Internship tips stave off job-pocalypse

Hello fellow and incoming Vassar Brewers! Ready or not, we will have to adjust our lifestyles back to the school grind on a dynamic campus. If you are new to the campus, then chances are there is something about college life that you find daunting. No need to fret. We—faculty, administrators and upperclassmen—have been there and are more than willing to ease your angst.

Regardless of whether your summers have been action-packed or relaxed in the past, you probably feel pressure to find research positions and internships now that you are in college. I hope my summer experience can shed light on the process of finding an internship and making the most of your summer.

Part A: The Thinking/Applying Stage

What to do: It may be tempting to throw yourself into the internship search and see what’s out there. Getting a feel for the internship scene is fine, but if you never transition from the window-shopping phase—which I did too late—you’ll get bad results. I think it’s easy to become stuck in this phase when you prioritize ticking off the internship or “career” box. I realized this when I talked to a family friend about my then-upcoming summer break. When I started vaguely rattling on about random, disconnected internships, she cut me off and said, “If you could do anything this summer, what would you want to do?” When she put it that way, it was easy. I wanted to work with kids, ideally in a teaching role, and maybe coach some basketball on the side.

I had approached the internship search from a terrible angle. There are so many fields and industries that can check a box on a resume, but there are only so many that align with your interests and ambitions. 

When to look: Typically, internship opportunities are posted from winter break to spring break, so many students start searching around December. Internships have a wide range of application deadlines, start/end dates and preferences for qualifications, so you’ll want to start sifting through early enough to find the right fit in time. Because my revelation about how I wanted to spend my summer came late, I was unable to apply to many internships for which I would have liked to have been considered. In the end, I was lucky to stumble across a flexible organization.

Where to look: The Career Development Office (CDO) offers several resources to find internships, as well as resume help, job interview advice, rehearsals and more. I found my internship at United South End Settlements (USES) in Boston via CEI Internships (formerly Career Education Institutes). USES is an organization that currently serves more than 300 underprivileged children and families in the South End with the goal of building a more inclusive community.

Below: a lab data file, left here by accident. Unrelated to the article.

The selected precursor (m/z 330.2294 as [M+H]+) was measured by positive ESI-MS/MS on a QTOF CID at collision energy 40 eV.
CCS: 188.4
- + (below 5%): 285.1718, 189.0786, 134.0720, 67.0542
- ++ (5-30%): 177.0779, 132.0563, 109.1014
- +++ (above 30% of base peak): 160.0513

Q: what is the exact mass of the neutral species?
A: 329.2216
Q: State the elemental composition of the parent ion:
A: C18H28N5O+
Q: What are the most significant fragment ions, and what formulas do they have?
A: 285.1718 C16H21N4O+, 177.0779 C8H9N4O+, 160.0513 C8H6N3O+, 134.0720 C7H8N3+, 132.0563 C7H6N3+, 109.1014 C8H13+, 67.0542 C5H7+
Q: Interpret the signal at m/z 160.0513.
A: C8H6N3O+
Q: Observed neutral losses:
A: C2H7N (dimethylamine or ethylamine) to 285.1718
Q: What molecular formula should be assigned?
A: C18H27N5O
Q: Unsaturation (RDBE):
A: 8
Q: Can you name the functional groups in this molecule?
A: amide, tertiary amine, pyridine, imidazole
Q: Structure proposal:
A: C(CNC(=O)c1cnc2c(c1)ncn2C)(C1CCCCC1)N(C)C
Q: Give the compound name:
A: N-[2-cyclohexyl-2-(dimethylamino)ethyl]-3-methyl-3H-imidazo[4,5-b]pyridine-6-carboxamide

As a camp counselor, I worked in two different capacities depending on the day. When a group leader was out or when we were going on a field trip, I directly supervised the kids. ìSupervisingî is a mild word for a very hectic, draining duty. I was liable if they wandered off and got lost or hurt themselves by running around, climbing on things or fighting. Not to mention that I had other responsibilities, like mediating disputes, dishing out caution and discipline when necessary and trying to participate in other activities. Other days, I was simply a volunteer. This meant that I was unpaid and did not count toward the adult-to-kid ratio (the minimum is around 1:12/13). However, I had flexible hours and could help with more menial tasks, including cleaning, setting up meals, filling out forms, organizing/filing papers for an audit or acting like a substitute group leader.

Part B: The Doing Stage

Without talking too narrowly about children or education in particular, there are two things I wish I had done. First is taking initiative. I wanted to get involved with multiple groups of kids and run a basketball workshop, but somehow it didn’t occur to me that I should simply mention these ambitions to my supervisor. As it turns out, it didn’t take much to expand my role to work with other groups or to start the basketball workshop. Both my co-workers and I regretted that it didn’t happen sooner. I had the autonomy to carry out goals, but I instead expected opportunities to be handed to me.

I also wish I had been less afraid to ask questions. Rather than asking what to do in certain situations or inquiring about tips and philosophies on working with children, I quietly observed. In most cases, asking is simply faster and more effective. Why wait around observing your experienced co-workers when you could just ask them how they do things? What are you afraid of? Isn’t learning stuff you don’t know the point of internships? These are questions I would have liked to ask myself.

While I hope these tips help, remember that there are many more students, faculty members and administrators out there who can give you a hand. Funnily enough, the same tips that apply to finding internships probably apply to navigating your first year at college: Don’t be afraid to ask and take the initiative, because you aren’t supposed to know everything yet. Good luck with your first year at Vassar!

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